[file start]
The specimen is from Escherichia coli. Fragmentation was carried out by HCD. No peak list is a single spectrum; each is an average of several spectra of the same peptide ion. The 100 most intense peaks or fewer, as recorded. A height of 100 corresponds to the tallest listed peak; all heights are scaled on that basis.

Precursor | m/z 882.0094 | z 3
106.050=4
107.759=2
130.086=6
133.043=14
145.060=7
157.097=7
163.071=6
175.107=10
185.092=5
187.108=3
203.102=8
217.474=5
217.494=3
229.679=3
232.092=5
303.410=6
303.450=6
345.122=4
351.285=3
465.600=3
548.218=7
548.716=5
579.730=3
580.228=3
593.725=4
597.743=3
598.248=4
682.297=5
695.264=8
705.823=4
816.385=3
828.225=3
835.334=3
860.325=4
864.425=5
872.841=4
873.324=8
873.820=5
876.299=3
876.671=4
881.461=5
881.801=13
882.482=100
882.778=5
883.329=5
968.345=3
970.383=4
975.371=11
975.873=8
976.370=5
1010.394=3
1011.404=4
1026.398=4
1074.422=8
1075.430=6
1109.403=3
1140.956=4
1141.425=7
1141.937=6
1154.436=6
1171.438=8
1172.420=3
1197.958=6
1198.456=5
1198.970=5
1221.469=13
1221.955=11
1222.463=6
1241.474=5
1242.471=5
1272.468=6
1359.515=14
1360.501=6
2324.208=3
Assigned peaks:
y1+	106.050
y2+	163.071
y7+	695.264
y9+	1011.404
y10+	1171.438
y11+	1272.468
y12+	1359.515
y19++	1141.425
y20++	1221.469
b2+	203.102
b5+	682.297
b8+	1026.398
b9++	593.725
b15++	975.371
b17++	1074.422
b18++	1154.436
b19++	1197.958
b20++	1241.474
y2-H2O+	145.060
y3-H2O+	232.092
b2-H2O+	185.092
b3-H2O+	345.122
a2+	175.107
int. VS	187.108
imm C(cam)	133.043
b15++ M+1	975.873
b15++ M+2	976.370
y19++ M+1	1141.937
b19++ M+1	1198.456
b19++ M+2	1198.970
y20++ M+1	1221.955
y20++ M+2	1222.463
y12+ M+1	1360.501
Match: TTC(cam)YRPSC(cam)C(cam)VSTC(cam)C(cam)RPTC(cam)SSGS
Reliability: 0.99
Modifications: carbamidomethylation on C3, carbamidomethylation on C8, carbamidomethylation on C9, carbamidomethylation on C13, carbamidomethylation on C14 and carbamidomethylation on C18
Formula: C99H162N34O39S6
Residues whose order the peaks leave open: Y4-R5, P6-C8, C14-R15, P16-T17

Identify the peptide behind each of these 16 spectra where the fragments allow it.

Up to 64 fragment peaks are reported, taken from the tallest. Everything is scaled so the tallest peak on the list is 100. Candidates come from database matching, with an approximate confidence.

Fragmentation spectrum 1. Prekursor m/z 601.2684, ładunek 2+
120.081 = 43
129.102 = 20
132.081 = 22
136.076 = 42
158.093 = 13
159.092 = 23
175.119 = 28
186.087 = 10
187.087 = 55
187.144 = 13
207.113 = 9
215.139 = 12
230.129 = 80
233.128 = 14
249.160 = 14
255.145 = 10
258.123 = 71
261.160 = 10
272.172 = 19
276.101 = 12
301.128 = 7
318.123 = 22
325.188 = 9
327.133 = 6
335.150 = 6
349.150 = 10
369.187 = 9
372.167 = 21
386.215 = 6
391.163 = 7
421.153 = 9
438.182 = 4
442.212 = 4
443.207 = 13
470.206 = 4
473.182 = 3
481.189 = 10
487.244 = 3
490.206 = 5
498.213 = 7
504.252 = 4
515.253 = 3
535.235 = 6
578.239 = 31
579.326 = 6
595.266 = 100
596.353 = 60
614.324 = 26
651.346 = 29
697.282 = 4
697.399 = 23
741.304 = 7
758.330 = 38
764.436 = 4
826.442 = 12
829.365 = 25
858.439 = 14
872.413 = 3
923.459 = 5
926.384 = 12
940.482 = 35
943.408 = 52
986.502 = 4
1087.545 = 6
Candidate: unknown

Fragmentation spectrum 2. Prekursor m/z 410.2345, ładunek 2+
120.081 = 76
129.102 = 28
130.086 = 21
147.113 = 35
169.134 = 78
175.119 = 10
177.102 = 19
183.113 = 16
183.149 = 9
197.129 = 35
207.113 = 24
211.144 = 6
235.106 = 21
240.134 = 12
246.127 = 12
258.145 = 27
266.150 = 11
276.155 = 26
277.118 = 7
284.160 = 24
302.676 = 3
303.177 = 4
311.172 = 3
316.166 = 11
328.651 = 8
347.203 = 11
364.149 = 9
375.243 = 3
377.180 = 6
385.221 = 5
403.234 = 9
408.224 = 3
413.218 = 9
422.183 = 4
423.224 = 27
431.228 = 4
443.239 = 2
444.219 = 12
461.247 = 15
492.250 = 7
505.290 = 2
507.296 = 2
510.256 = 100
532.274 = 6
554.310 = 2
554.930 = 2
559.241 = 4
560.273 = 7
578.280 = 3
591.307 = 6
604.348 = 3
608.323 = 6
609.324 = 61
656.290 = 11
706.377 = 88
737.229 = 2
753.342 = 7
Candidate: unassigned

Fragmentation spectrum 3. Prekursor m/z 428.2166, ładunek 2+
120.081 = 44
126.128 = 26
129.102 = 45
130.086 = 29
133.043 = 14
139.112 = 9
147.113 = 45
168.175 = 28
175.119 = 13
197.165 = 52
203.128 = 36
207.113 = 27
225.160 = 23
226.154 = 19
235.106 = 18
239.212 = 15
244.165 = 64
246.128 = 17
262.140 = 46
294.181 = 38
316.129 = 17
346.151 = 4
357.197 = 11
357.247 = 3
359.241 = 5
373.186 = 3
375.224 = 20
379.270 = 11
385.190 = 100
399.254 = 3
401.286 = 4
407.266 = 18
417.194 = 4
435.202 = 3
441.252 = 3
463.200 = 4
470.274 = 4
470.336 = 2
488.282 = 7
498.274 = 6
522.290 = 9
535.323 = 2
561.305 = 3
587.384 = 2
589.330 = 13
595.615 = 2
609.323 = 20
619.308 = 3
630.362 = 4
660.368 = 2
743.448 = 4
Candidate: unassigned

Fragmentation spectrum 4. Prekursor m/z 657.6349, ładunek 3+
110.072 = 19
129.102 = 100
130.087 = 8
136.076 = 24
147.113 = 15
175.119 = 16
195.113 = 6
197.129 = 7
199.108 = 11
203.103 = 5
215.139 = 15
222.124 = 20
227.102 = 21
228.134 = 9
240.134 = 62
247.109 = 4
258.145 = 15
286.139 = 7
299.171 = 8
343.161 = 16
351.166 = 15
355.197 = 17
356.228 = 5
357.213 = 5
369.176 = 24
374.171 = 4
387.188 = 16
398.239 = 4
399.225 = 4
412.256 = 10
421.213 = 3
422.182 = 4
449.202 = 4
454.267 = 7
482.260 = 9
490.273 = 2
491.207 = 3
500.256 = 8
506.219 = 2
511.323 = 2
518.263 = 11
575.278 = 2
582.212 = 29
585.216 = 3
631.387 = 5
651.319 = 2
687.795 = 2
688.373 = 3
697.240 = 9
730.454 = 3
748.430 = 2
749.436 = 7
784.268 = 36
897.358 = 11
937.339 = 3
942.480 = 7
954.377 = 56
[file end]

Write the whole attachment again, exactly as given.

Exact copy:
The specimen is from Escherichia coli. Fragmentation was carried out by HCD. No peak list is a single spectrum; each is an average of several spectra of the same peptide ion. The 100 most intense peaks or fewer, as recorded. A height of 100 corresponds to the tallest listed peak; all heights are scaled on that basis.

Precursor | m/z 882.0094 | z 3
106.050=4
107.759=2
130.086=6
133.043=14
145.060=7
157.097=7
163.071=6
175.107=10
185.092=5
187.108=3
203.102=8
217.474=5
217.494=3
229.679=3
232.092=5
303.410=6
303.450=6
345.122=4
351.285=3
465.600=3
548.218=7
548.716=5
579.730=3
580.228=3
593.725=4
597.743=3
598.248=4
682.297=5
695.264=8
705.823=4
816.385=3
828.225=3
835.334=3
860.325=4
864.425=5
872.841=4
873.324=8
873.820=5
876.299=3
876.671=4
881.461=5
881.801=13
882.482=100
882.778=5
883.329=5
968.345=3
970.383=4
975.371=11
975.873=8
976.370=5
1010.394=3
1011.404=4
1026.398=4
1074.422=8
1075.430=6
1109.403=3
1140.956=4
1141.425=7
1141.937=6
1154.436=6
1171.438=8
1172.420=3
1197.958=6
1198.456=5
1198.970=5
1221.469=13
1221.955=11
1222.463=6
1241.474=5
1242.471=5
1272.468=6
1359.515=14
1360.501=6
2324.208=3
Assigned peaks:
y1+	106.050
y2+	163.071
y7+	695.264
y9+	1011.404
y10+	1171.438
y11+	1272.468
y12+	1359.515
y19++	1141.425
y20++	1221.469
b2+	203.102
b5+	682.297
b8+	1026.398
b9++	593.725
b15++	975.371
b17++	1074.422
b18++	1154.436
b19++	1197.958
b20++	1241.474
y2-H2O+	145.060
y3-H2O+	232.092
b2-H2O+	185.092
b3-H2O+	345.122
a2+	175.107
int. VS	187.108
imm C(cam)	133.043
b15++ M+1	975.873
b15++ M+2	976.370
y19++ M+1	1141.937
b19++ M+1	1198.456
b19++ M+2	1198.970
y20++ M+1	1221.955
y20++ M+2	1222.463
y12+ M+1	1360.501
Match: TTC(cam)YRPSC(cam)C(cam)VSTC(cam)C(cam)RPTC(cam)SSGS
Reliability: 0.99
Modifications: carbamidomethylation on C3, carbamidomethylation on C8, carbamidomethylation on C9, carbamidomethylation on C13, carbamidomethylation on C14 and carbamidomethylation on C18
Formula: C99H162N34O39S6
Residues whose order the peaks leave open: Y4-R5, P6-C8, C14-R15, P16-T17

Identify the peptide behind each of these 16 spectra where the fragments allow it.

Up to 64 fragment peaks are reported, taken from the tallest. Everything is scaled so the tallest peak on the list is 100. Candidates come from database matching, with an approximate confidence.

Fragmentation spectrum 1. Prekursor m/z 601.2684, ładunek 2+
120.081 = 43
129.102 = 20
132.081 = 22
136.076 = 42
158.093 = 13
159.092 = 23
175.119 = 28
186.087 = 10
187.087 = 55
187.144 = 13
207.113 = 9
215.139 = 12
230.129 = 80
233.128 = 14
249.160 = 14
255.145 = 10
258.123 = 71
261.160 = 10
272.172 = 19
276.101 = 12
301.128 = 7
318.123 = 22
325.188 = 9
327.133 = 6
335.150 = 6
349.150 = 10
369.187 = 9
372.167 = 21
386.215 = 6
391.163 = 7
421.153 = 9
438.182 = 4
442.212 = 4
443.207 = 13
470.206 = 4
473.182 = 3
481.189 = 10
487.244 = 3
490.206 = 5
498.213 = 7
504.252 = 4
515.253 = 3
535.235 = 6
578.239 = 31
579.326 = 6
595.266 = 100
596.353 = 60
614.324 = 26
651.346 = 29
697.282 = 4
697.399 = 23
741.304 = 7
758.330 = 38
764.436 = 4
826.442 = 12
829.365 = 25
858.439 = 14
872.413 = 3
923.459 = 5
926.384 = 12
940.482 = 35
943.408 = 52
986.502 = 4
1087.545 = 6
Candidate: unknown

Fragmentation spectrum 2. Prekursor m/z 410.2345, ładunek 2+
120.081 = 76
129.102 = 28
130.086 = 21
147.113 = 35
169.134 = 78
175.119 = 10
177.102 = 19
183.113 = 16
183.149 = 9
197.129 = 35
207.113 = 24
211.144 = 6
235.106 = 21
240.134 = 12
246.127 = 12
258.145 = 27
266.150 = 11
276.155 = 26
277.118 = 7
284.160 = 24
302.676 = 3
303.177 = 4
311.172 = 3
316.166 = 11
328.651 = 8
347.203 = 11
364.149 = 9
375.243 = 3
377.180 = 6
385.221 = 5
403.234 = 9
408.224 = 3
413.218 = 9
422.183 = 4
423.224 = 27
431.228 = 4
443.239 = 2
444.219 = 12
461.247 = 15
492.250 = 7
505.290 = 2
507.296 = 2
510.256 = 100
532.274 = 6
554.310 = 2
554.930 = 2
559.241 = 4
560.273 = 7
578.280 = 3
591.307 = 6
604.348 = 3
608.323 = 6
609.324 = 61
656.290 = 11
706.377 = 88
737.229 = 2
753.342 = 7
Candidate: unassigned

Fragmentation spectrum 3. Prekursor m/z 428.2166, ładunek 2+
120.081 = 44
126.128 = 26
129.102 = 45
130.086 = 29
133.043 = 14
139.112 = 9
147.113 = 45
168.175 = 28
175.119 = 13
197.165 = 52
203.128 = 36
207.113 = 27
225.160 = 23
226.154 = 19
235.106 = 18
239.212 = 15
244.165 = 64
246.128 = 17
262.140 = 46
294.181 = 38
316.129 = 17
346.151 = 4
357.197 = 11
357.247 = 3
359.241 = 5
373.186 = 3
375.224 = 20
379.270 = 11
385.190 = 100
399.254 = 3
401.286 = 4
407.266 = 18
417.194 = 4
435.202 = 3
441.252 = 3
463.200 = 4
470.274 = 4
470.336 = 2
488.282 = 7
498.274 = 6
522.290 = 9
535.323 = 2
561.305 = 3
587.384 = 2
589.330 = 13
595.615 = 2
609.323 = 20
619.308 = 3
630.362 = 4
660.368 = 2
743.448 = 4
Candidate: unassigned

Fragmentation spectrum 4. Prekursor m/z 657.6349, ładunek 3+
110.072 = 19
129.102 = 100
130.087 = 8
136.076 = 24
147.113 = 15
175.119 = 16
195.113 = 6
197.129 = 7
199.108 = 11
203.103 = 5
215.139 = 15
222.124 = 20
227.102 = 21
228.134 = 9
240.134 = 62
247.109 = 4
258.145 = 15
286.139 = 7
299.171 = 8
343.161 = 16
351.166 = 15
355.197 = 17
356.228 = 5
357.213 = 5
369.176 = 24
374.171 = 4
387.188 = 16
398.239 = 4
399.225 = 4
412.256 = 10
421.213 = 3
422.182 = 4
449.202 = 4
454.267 = 7
482.260 = 9
490.273 = 2
491.207 = 3
500.256 = 8
506.219 = 2
511.323 = 2
518.263 = 11
575.278 = 2
582.212 = 29
585.216 = 3
631.387 = 5
651.319 = 2
687.795 = 2
688.373 = 3
697.240 = 9
730.454 = 3
748.430 = 2
749.436 = 7
784.268 = 36
897.358 = 11
937.339 = 3
942.480 = 7
954.377 = 56